Fires

Wildfire risk about normal for Southern Idaho, which means it can burn

Scenes from the east flank of the Boise Table Rock fire

The Boise Foothills fire burns near the Morningside Heights subdivision in June 2016.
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The Boise Foothills fire burns near the Morningside Heights subdivision in June 2016.

Fire managers expect Southern Idaho to continue to be dry with fire danger rated high across the landscape.

But cooler temperatures by the end of the weekend should reduce the fire risk that led to scattered blazes across the region this week. Fire mangers say this is a normal fire season locally and nationally.

[Story: Table Rock trails closed; extent of fire damage unclear.]

“A normal fire season for us means that we will have wildfires across the Forest,” said Sean Johnson, Payette National Forest Fire Management officer. “In a normal fire season we see as many as 100 wildfires. Predicted weather over the summer months indicates that we may have large fire activity on the Forest, but the danger for large wildfire activity is less this year than it was last year.”

Use of all fireworks and other pyrotechnic devices is prohibited on public lands managed by the U.S. Forest Service and the Bureau of Land Management regardless of weather conditions or holidays. Large numbers of visitors are expected to head into surrounding national forests and other recreation areas along the Snake River and other water bodies over the Fourth of July weekend and officials expect this increased activity could lead to human caused fires.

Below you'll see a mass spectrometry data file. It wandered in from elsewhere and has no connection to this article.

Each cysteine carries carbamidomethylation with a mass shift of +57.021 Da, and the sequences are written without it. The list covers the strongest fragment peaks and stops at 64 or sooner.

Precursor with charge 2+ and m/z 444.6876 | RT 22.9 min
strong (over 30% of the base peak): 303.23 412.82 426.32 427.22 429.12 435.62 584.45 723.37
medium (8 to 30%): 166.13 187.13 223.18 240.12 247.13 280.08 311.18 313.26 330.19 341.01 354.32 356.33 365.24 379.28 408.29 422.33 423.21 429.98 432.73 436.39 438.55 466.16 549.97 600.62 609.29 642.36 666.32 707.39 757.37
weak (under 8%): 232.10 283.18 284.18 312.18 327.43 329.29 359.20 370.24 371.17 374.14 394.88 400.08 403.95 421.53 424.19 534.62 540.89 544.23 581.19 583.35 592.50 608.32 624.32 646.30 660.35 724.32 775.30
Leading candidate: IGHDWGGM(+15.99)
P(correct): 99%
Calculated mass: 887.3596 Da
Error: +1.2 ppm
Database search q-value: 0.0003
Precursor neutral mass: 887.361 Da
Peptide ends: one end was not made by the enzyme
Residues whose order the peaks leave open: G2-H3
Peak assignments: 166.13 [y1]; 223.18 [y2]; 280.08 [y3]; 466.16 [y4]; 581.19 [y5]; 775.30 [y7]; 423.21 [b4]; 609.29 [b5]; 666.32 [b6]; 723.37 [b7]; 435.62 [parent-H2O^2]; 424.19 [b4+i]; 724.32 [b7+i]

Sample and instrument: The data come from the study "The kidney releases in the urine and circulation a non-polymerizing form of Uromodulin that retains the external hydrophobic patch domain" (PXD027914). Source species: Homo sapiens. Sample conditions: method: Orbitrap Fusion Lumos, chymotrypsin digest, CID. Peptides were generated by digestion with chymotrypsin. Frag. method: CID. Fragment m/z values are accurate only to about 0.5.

Watch as a fire-fighting helicopter pulls water from a pond in the Harris Ranch development in East Boise.

“We’re just telling people to be smart with fire,” said Brandon Hampton, a BLM public information officer in Boise.

As demonstrated by the Table Rock Fire Thursday and Sunday’s Banks Fire, the potential for wildfires is escalating and conditions are high thanks to the warm temperatures. Fire officials ask visitors to be especially careful when towing trailers or boats.

“If you plan to tow a boat or RV, please check your safety chains before heading to the forest or any major highway corridor,” said Tony DeMasters, a member of the Boise National Forest fire staff. “The chains sometimes hang too low and have the potential to spark a wildfire if they drag on the ground while towing.”

[Story: Firewise steps you can take right now to protect your home.]

They also said, when building campfires, look for a place at least 15 feet from trees, shrubs, tents or other flammable objects; be aware of low hanging branches. Don’t leave campfires unattended, and make sure they are dead out when you leave.

Firefighters battle an early morning blaze in June 2016.

Other fire-starters include all-terrain vehicles and motorcycles. If these are used without a spark-arresting device properly installed and maintained they are illegal on National Forest lands, along with the use of explosives and exploding targets.

“We had a good snowpack in the mountains this past winter, but the hot weather we had in early June quickly melted the snow in higher elevations,” said the Payette Forest’s Johnson. “Those warm temperatures increased water runoff from the mountains during late May and early June, which is not good for keeping heavy fuels wet as the heat of summer approaches.”

Rocky Barker: 208-377-6484, @RockyBarker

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